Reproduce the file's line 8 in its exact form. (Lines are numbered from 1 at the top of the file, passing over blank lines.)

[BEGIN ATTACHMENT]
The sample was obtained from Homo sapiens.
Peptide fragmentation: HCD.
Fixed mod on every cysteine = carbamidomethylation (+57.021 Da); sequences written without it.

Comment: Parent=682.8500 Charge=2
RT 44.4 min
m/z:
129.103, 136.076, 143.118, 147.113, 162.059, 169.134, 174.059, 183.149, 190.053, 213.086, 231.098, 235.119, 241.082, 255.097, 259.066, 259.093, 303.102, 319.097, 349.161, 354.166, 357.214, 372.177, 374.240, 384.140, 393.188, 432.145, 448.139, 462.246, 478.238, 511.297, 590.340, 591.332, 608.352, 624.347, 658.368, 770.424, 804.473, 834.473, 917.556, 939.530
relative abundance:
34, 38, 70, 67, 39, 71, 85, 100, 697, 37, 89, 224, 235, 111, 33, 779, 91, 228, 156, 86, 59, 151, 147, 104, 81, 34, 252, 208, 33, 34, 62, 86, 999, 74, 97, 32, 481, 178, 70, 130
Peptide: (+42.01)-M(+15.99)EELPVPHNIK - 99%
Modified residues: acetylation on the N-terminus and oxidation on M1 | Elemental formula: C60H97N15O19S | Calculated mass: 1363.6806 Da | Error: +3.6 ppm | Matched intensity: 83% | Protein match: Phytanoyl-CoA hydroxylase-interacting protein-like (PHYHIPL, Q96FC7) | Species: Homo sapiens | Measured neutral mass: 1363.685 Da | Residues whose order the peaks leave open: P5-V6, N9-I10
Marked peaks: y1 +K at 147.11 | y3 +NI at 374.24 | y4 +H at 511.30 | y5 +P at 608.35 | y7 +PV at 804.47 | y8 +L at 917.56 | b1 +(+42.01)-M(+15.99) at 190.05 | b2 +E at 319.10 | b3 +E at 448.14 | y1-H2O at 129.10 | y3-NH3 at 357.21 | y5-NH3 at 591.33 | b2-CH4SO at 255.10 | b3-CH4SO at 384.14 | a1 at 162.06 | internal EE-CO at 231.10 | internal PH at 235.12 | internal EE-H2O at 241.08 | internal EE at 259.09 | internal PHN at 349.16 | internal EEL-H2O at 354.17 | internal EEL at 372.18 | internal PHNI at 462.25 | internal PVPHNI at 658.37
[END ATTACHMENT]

relative abundance: